The view of Mathare Valley slum in Kenya

The security debate: restricting one’s individual freedom?

John Tucker is an epidemiologist. Between June and December 2013, he was on a field assignment in Kenya, where he lived, for MSF. He was in Nairobi when the attack on the Westgate mall happened in Nairobi on September 21st, 2013. In his end of mission report, he exposes his opinion of some aspects of MSF security management in the Kenyan capital. In particular, he asks: how to balance the benefits of a lower exposure to risks and the issues raised by the restrictions to one's individual freedom.

Security guidelines

As a major, developed African hub with a robust expat community but also widespread criminality and the constant threat of terrorism, Nairobi is a complicated case in terms of security. The approach taken was to define a list of ~50 locations that are safe for ex-pat staff to visit. I understand that compared to the security restrictions in Syria, South Sudan, etc, these rules are relaxed, but compared to other area NGOs (including the other MSF sections), this approach is unnecessarily restrictive.

The Westgate attack that occurred during my tenure was a terrifying tragedy, but the truth of the matter is that the probability of such an event occurring at any given location and time is exceedingly small. The security restrictions put in place, however, are significant and make day-to-day life with MSF unpleasant. In my opinion, the harm of taking away so much personal freedom outweighs the benefit of protecting staff members from unlikely events.
As an example, expats are not currently allowed to go to movie theaters in Nairobi due to fear of a terrorist attack on crowded places. In Nairobi there are approximately 6 movie theaters, each with an average of 5 screens showing 3 movies per day. In one month, that means there are approximately 2700 screenings in Nairobi. If there were a terrorist attack on a movie theatre in Nairobi in the next month, a very unlikely assumption, an expat has a 1 in 2700 chance of being in the movie theater during an attack. Is it really worth sacrificing a person's right to go to the movies to prevent them from such a remote possibility? Shouldn't an individual have the right to make that decision himself? The same can be said for shopping malls, nightclubs, markets, the central business district, and many other restricted locales.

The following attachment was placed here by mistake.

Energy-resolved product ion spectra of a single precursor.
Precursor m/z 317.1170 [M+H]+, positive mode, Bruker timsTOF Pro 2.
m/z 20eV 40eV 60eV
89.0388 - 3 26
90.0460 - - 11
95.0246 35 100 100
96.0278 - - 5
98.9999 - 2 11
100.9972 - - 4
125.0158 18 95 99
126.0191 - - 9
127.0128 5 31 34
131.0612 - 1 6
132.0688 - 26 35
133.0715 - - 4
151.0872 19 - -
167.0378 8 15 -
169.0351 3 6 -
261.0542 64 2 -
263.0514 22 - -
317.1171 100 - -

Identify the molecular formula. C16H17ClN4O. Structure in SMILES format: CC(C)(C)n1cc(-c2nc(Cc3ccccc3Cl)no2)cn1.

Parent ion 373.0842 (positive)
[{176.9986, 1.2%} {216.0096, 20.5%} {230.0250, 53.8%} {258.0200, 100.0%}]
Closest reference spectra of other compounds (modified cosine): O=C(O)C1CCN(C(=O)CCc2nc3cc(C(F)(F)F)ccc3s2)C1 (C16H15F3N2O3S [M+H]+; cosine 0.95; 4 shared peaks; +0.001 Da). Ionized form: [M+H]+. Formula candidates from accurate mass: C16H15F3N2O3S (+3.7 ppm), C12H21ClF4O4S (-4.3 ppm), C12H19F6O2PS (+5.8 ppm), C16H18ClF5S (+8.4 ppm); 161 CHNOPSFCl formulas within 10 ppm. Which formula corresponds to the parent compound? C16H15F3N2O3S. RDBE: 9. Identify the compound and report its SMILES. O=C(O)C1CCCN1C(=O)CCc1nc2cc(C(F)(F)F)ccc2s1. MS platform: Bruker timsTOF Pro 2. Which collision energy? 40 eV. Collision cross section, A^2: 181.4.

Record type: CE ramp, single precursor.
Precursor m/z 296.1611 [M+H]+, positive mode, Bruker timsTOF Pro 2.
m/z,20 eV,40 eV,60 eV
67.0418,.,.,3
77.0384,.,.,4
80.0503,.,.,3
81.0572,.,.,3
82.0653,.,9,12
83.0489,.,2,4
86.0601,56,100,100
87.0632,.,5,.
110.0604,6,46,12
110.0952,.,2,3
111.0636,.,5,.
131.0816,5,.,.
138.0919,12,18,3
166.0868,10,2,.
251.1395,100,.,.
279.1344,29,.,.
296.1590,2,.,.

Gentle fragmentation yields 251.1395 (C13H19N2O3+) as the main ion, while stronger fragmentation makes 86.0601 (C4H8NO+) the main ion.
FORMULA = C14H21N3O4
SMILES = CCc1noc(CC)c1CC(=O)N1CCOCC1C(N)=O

I would strongly urge the powers that be to revise the security protocol in Nairobi to a policy of informed freedom. Expats should be made fully aware of the risks, but allowed to make personal decisions without fear of losing their jobs. Keeping the current protocol in place will continue to have a negative effect on expat retention at MSF.

To cite this content :
John Tucker, “The security debate: restricting one’s individual freedom?”, 20 décembre 2013, URL :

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